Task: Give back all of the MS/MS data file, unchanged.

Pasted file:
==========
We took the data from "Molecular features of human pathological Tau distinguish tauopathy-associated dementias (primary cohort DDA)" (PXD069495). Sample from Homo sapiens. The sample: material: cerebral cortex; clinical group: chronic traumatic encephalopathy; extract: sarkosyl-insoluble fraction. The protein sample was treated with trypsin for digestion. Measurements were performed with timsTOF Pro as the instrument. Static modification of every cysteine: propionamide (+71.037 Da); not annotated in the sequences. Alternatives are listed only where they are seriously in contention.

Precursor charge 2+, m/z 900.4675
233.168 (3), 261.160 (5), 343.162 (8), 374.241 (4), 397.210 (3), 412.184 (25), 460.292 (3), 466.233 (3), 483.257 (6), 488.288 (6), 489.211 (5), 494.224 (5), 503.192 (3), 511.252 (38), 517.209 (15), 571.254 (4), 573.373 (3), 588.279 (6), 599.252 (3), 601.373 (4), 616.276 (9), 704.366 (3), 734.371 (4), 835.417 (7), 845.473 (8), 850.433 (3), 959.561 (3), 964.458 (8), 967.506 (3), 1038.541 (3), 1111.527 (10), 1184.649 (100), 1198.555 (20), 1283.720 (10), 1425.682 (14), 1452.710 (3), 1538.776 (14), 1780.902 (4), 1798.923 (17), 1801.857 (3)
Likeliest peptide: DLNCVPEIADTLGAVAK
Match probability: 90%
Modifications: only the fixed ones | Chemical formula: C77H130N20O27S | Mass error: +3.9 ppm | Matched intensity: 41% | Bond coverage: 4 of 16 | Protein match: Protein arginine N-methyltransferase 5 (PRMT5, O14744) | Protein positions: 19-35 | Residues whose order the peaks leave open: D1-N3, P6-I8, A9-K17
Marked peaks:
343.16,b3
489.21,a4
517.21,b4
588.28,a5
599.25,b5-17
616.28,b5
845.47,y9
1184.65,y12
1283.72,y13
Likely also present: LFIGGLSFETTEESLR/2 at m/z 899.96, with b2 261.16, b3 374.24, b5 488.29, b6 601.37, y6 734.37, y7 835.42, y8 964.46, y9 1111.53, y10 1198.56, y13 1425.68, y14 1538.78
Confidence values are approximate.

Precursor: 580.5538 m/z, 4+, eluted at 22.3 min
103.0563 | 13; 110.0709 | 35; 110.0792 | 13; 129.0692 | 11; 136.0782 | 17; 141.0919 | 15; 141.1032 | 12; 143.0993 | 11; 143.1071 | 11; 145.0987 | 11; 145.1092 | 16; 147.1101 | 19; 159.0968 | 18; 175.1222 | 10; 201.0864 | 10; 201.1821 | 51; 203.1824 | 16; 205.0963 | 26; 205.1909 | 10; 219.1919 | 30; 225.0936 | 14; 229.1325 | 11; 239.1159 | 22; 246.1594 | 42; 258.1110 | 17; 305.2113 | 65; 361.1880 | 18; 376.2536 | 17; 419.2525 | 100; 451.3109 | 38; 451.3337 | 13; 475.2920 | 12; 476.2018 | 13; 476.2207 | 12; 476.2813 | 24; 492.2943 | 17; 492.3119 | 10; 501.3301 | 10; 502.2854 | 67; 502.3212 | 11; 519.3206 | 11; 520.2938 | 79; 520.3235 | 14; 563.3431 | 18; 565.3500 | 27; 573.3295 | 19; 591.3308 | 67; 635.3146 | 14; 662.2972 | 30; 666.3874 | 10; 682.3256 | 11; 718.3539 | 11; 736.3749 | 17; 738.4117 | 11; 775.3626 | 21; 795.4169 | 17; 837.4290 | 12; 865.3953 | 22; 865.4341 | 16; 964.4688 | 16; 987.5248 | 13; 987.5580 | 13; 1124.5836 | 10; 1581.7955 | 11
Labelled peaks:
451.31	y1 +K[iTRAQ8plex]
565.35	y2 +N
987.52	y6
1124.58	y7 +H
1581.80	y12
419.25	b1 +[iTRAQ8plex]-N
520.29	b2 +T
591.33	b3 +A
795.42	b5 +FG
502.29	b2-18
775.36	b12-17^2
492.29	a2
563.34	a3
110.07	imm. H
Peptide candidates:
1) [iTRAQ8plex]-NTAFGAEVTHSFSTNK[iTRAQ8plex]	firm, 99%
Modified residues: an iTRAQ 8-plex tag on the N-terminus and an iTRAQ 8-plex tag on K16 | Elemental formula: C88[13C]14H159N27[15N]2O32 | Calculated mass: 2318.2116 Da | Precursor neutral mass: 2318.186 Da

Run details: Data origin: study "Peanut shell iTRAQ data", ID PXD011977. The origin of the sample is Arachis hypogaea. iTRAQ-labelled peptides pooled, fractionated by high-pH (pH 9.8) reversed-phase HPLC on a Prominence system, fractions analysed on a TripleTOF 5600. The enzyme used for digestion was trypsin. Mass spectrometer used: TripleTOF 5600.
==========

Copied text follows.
We took the data from "Molecular features of human pathological Tau distinguish tauopathy-associated dementias (primary cohort DDA)" (PXD069495). Sample from Homo sapiens. The sample: material: cerebral cortex; clinical group: chronic traumatic encephalopathy; extract: sarkosyl-insoluble fraction. The protein sample was treated with trypsin for digestion. Measurements were performed with timsTOF Pro as the instrument. Static modification of every cysteine: propionamide (+71.037 Da); not annotated in the sequences. Alternatives are listed only where they are seriously in contention.

Precursor charge 2+, m/z 900.4675
233.168 (3), 261.160 (5), 343.162 (8), 374.241 (4), 397.210 (3), 412.184 (25), 460.292 (3), 466.233 (3), 483.257 (6), 488.288 (6), 489.211 (5), 494.224 (5), 503.192 (3), 511.252 (38), 517.209 (15), 571.254 (4), 573.373 (3), 588.279 (6), 599.252 (3), 601.373 (4), 616.276 (9), 704.366 (3), 734.371 (4), 835.417 (7), 845.473 (8), 850.433 (3), 959.561 (3), 964.458 (8), 967.506 (3), 1038.541 (3), 1111.527 (10), 1184.649 (100), 1198.555 (20), 1283.720 (10), 1425.682 (14), 1452.710 (3), 1538.776 (14), 1780.902 (4), 1798.923 (17), 1801.857 (3)
Likeliest peptide: DLNCVPEIADTLGAVAK
Match probability: 90%
Modifications: only the fixed ones | Chemical formula: C77H130N20O27S | Mass error: +3.9 ppm | Matched intensity: 41% | Bond coverage: 4 of 16 | Protein match: Protein arginine N-methyltransferase 5 (PRMT5, O14744) | Protein positions: 19-35 | Residues whose order the peaks leave open: D1-N3, P6-I8, A9-K17
Marked peaks:
343.16,b3
489.21,a4
517.21,b4
588.28,a5
599.25,b5-17
616.28,b5
845.47,y9
1184.65,y12
1283.72,y13
Likely also present: LFIGGLSFETTEESLR/2 at m/z 899.96, with b2 261.16, b3 374.24, b5 488.29, b6 601.37, y6 734.37, y7 835.42, y8 964.46, y9 1111.53, y10 1198.56, y13 1425.68, y14 1538.78
Confidence values are approximate.

Precursor: 580.5538 m/z, 4+, eluted at 22.3 min
103.0563 | 13; 110.0709 | 35; 110.0792 | 13; 129.0692 | 11; 136.0782 | 17; 141.0919 | 15; 141.1032 | 12; 143.0993 | 11; 143.1071 | 11; 145.0987 | 11; 145.1092 | 16; 147.1101 | 19; 159.0968 | 18; 175.1222 | 10; 201.0864 | 10; 201.1821 | 51; 203.1824 | 16; 205.0963 | 26; 205.1909 | 10; 219.1919 | 30; 225.0936 | 14; 229.1325 | 11; 239.1159 | 22; 246.1594 | 42; 258.1110 | 17; 305.2113 | 65; 361.1880 | 18; 376.2536 | 17; 419.2525 | 100; 451.3109 | 38; 451.3337 | 13; 475.2920 | 12; 476.2018 | 13; 476.2207 | 12; 476.2813 | 24; 492.2943 | 17; 492.3119 | 10; 501.3301 | 10; 502.2854 | 67; 502.3212 | 11; 519.3206 | 11; 520.2938 | 79; 520.3235 | 14; 563.3431 | 18; 565.3500 | 27; 573.3295 | 19; 591.3308 | 67; 635.3146 | 14; 662.2972 | 30; 666.3874 | 10; 682.3256 | 11; 718.3539 | 11; 736.3749 | 17; 738.4117 | 11; 775.3626 | 21; 795.4169 | 17; 837.4290 | 12; 865.3953 | 22; 865.4341 | 16; 964.4688 | 16; 987.5248 | 13; 987.5580 | 13; 1124.5836 | 10; 1581.7955 | 11
Labelled peaks:
451.31	y1 +K[iTRAQ8plex]
565.35	y2 +N
987.52	y6
1124.58	y7 +H
1581.80	y12
419.25	b1 +[iTRAQ8plex]-N
520.29	b2 +T
591.33	b3 +A
795.42	b5 +FG
502.29	b2-18
775.36	b12-17^2
492.29	a2
563.34	a3
110.07	imm. H
Peptide candidates:
1) [iTRAQ8plex]-NTAFGAEVTHSFSTNK[iTRAQ8plex]	firm, 99%
Modified residues: an iTRAQ 8-plex tag on the N-terminus and an iTRAQ 8-plex tag on K16 | Elemental formula: C88[13C]14H159N27[15N]2O32 | Calculated mass: 2318.2116 Da | Precursor neutral mass: 2318.186 Da

Run details: Data origin: study "Peanut shell iTRAQ data", ID PXD011977. The origin of the sample is Arachis hypogaea. iTRAQ-labelled peptides pooled, fractionated by high-pH (pH 9.8) reversed-phase HPLC on a Prominence system, fractions analysed on a TripleTOF 5600. The enzyme used for digestion was trypsin. Mass spectrometer used: TripleTOF 5600.